Scotland’s most popular soft drink, Irn Bru, will be missing from Burns Night celebrations in Canada this year, after being declared a banned substance. It joins other ex-pat’s favorites, Marmite and Ovaltine, on a list on foodstuffs no longer permitted for import.
It’s not that anyone has ever died from consumption of the bubbly orange soda drink, said to be, “Made in Scotland. From Girders,” but it contains an additive, Ponceau 4R, which is not on the list of approved substances of the Canadian Food Inspection Agency. Ponceau 4R can lead to hyperactivity if taken in large quantities.
The owner of the store, Brit Foods, in Saskatoon, Saskatchewan, Tony Badger, is dismayed at being told he has to stop stocking Irn Bru and other British brands. He will also no longer be able to sell the Lucozade drink, Penguin biscuits or Bovril, a hot brew beloved of football fans on the terraces. He has had good sales from all of these products since he opened for business in 1997. Mr Badger understood he was following all import regulations and has declared all his purchases through a customs broker. He never had any problems before.
With Burns Night on Saturday, Irn Bru loving Scots are going to be denied a real taste of the old country with their supper. Tony Badger says Scottish people account for a high proportion of his clientele and that Irn Bru is the best seller, especially for Burns Night. The makers, AG Barr, do already make a version without Ponceau 4R in it for the North American market, so it may be that in future he will be able to switch to that version.
The CFIA are cracking down hard though. They don’t want to see any products that are enriched with “vitamins and minerals” and they are banning all sorts of soups and canned foods for having too much animal product in them.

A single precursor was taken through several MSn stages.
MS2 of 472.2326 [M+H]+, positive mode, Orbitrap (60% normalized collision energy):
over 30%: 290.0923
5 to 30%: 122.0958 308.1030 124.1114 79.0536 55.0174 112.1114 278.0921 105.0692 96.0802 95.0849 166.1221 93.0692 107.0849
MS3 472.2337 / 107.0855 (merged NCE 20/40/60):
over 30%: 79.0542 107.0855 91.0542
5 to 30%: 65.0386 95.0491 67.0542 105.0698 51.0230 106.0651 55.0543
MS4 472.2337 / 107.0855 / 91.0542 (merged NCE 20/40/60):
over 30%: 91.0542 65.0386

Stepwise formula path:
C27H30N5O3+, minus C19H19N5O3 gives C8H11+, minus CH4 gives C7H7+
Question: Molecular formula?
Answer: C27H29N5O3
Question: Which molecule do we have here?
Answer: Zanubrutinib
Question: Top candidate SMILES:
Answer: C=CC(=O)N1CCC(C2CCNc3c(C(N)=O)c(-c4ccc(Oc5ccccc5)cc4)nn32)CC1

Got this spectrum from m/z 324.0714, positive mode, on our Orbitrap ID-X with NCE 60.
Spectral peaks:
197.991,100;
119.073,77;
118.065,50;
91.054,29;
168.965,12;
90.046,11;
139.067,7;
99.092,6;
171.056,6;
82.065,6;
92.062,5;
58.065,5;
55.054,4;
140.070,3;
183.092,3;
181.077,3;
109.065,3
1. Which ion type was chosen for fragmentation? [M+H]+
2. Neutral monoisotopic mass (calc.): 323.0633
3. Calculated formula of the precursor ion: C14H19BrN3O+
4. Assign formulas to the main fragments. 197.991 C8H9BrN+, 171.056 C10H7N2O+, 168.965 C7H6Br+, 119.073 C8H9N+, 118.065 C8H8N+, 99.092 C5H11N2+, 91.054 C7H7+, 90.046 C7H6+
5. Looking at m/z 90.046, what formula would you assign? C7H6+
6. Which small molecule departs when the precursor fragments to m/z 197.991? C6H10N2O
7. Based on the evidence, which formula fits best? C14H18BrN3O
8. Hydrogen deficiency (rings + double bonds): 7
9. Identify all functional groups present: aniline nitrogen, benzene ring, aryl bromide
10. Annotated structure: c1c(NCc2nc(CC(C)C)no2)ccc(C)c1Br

Mr Badger’s Christmas sales were affected when his stock was seized, then, last week, officials came to confiscate the last of his remaining supplies. He is now very worried that his next shipment will be delayed or declared unfit for sale and, having already chalked up thousands of dollars in losses, what this means for his future viability.
Customers are none too pleased either. A Brit living in Canada, Nigel Westwick, said he thought the new rules on Irn Bru were “insanity.” He found it ludicrous that he could buy guns and ammunition quite freely and yet be barred from a harmless soft drink. He does have a point. In Canada there are thirty-one guns per every hundred people. Another customer, Brian Smith, said that he felt sorry for Tony Badger, who had been treated unfairly. What’s good enough for the UK, feels Smith, should be good enough for Canada.
Robert “Rabbie” Burns, the Scots poet celebrated throughout the world on the anniversary of his birth each year, would never have tasted Irn Bru as it wasn’t launched until 1901. He would doubtless have advised the quaffing of a fine single malt whisky instead. It is the traditional toast to the “great chieftain o’ the pudding race” – the haggis – that is the centerpiece of the Burns Night feast, usually brought in to the accompaniment of bagpipes. “Neeps and tatties” are the side dishes of choice, mashed mounds of potato and turnip. It’s an iconic event, following a set traditional pattern, just as the brands that are being banned by the Canadians, are all iconic in their own right, and carry great cultural comfort for homesick Britons. Canada has long been home to one of the largest communities of expatriate Scots and there will be Burns Nights gatherings taking place up and down the country.
Andy Murray is a huge fan of Irn Bru and often chooses it as his beverage of choice to celebrate a victory, as he did when he won the US Open. He may have to pack some secret supplies next time he is playing in any Canadian tournaments.
For many Canadians though, they will be bereft of their Irn Bru, nor will they be going home to a milky drink of Ovaltine, or waking up to a breakfast of toast and Marmite. All these offending items are off the menu until further health risk assessments have been carried out.
By Kate Henderson